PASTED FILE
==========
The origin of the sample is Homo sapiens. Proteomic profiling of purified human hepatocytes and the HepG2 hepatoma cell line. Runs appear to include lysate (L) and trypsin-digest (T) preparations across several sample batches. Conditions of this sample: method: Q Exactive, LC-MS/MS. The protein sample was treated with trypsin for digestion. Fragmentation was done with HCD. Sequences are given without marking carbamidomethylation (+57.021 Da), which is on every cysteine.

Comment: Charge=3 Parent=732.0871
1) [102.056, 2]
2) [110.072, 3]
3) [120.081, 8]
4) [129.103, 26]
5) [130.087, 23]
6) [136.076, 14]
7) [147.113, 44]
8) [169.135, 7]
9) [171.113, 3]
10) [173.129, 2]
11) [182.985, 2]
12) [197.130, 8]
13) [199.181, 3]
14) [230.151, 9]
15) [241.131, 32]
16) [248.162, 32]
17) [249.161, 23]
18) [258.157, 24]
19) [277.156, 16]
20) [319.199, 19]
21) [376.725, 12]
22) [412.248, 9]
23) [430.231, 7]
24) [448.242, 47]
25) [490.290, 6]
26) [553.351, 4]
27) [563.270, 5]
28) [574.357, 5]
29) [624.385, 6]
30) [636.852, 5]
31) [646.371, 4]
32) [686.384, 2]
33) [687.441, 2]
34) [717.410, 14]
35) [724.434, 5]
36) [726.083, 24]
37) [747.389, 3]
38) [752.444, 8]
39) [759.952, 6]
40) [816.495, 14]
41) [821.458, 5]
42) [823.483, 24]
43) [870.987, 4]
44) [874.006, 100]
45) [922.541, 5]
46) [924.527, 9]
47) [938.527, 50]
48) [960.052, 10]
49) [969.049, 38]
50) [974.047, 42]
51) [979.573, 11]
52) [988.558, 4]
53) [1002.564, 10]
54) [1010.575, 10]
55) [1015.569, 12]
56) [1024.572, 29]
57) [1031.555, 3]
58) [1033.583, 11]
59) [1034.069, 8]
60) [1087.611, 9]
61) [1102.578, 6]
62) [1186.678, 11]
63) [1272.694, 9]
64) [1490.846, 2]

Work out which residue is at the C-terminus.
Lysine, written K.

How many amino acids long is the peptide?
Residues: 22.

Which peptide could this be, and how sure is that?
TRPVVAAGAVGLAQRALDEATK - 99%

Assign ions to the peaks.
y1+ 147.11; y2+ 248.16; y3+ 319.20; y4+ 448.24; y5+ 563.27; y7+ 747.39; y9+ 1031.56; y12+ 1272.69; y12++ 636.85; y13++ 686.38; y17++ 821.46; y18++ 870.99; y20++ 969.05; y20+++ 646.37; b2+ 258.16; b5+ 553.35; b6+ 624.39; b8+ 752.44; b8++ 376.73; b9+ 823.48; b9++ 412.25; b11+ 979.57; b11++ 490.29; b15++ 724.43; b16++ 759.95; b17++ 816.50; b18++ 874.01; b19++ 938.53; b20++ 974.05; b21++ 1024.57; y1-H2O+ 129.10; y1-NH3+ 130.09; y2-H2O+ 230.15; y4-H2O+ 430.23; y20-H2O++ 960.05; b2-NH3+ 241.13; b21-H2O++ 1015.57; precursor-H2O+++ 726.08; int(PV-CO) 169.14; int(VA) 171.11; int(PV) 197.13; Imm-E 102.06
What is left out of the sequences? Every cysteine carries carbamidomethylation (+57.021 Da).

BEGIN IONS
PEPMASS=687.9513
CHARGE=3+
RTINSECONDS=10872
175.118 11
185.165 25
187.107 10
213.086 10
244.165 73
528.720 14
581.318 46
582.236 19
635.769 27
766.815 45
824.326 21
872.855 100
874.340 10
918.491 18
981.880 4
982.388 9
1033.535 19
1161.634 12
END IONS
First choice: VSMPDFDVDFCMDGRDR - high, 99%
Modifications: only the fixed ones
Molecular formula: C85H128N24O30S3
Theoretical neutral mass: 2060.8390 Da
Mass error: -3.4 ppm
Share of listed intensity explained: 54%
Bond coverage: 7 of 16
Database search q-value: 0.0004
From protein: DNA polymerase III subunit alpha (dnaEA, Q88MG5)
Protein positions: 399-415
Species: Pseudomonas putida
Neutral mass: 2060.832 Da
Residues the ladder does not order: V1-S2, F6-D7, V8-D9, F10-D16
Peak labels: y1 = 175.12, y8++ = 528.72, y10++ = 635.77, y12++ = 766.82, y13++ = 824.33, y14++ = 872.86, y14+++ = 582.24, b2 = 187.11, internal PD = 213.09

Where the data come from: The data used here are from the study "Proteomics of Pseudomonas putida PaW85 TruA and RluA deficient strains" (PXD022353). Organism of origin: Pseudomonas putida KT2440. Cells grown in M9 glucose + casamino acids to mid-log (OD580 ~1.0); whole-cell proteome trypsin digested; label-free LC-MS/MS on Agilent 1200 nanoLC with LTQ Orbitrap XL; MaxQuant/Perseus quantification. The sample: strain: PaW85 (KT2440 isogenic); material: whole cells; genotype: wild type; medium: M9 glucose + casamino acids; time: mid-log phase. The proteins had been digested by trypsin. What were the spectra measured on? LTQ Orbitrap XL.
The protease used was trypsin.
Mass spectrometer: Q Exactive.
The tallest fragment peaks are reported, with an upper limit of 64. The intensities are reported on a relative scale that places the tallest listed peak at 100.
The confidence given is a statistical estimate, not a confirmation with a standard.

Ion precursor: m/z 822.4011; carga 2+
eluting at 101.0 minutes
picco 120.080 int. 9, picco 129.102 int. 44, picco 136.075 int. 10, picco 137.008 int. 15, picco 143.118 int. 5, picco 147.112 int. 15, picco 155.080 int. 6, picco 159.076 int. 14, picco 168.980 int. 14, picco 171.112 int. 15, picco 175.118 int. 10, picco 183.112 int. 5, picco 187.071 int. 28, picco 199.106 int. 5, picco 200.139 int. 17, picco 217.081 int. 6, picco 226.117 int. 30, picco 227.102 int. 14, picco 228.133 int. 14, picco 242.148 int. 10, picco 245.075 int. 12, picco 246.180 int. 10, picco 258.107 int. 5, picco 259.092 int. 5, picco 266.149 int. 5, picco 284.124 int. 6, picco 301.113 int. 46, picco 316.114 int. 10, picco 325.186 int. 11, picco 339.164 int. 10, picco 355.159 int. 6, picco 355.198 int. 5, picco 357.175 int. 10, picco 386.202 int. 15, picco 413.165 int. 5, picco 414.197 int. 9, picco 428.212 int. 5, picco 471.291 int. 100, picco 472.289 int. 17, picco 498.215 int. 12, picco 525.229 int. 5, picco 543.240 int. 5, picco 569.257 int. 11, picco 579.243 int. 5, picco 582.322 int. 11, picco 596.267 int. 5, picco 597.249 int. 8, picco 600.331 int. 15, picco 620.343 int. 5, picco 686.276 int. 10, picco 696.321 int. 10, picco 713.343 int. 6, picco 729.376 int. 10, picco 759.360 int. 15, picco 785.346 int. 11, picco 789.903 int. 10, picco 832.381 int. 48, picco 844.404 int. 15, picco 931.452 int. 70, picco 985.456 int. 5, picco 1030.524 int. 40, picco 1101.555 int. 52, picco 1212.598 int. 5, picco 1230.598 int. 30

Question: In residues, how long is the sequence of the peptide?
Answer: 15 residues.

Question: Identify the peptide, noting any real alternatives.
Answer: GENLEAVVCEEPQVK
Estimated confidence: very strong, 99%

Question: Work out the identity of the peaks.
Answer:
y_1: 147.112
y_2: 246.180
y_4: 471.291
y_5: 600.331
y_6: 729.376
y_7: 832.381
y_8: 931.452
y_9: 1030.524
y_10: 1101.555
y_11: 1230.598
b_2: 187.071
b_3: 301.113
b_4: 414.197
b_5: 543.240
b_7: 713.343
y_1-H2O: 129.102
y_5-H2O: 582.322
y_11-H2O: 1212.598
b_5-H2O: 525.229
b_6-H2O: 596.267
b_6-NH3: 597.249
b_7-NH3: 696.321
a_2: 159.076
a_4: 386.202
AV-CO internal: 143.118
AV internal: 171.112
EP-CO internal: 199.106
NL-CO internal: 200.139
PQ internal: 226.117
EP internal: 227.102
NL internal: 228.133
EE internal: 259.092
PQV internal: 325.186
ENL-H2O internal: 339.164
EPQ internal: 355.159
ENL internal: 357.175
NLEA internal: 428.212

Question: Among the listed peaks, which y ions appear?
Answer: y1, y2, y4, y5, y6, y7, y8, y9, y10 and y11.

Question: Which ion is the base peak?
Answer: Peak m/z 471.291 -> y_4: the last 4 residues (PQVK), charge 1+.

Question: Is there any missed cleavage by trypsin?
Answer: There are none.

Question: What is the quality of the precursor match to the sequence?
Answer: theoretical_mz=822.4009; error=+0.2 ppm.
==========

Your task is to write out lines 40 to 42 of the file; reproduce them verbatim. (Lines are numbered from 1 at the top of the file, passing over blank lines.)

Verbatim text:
38) [752.444, 8]
39) [759.952, 6]
40) [816.495, 14]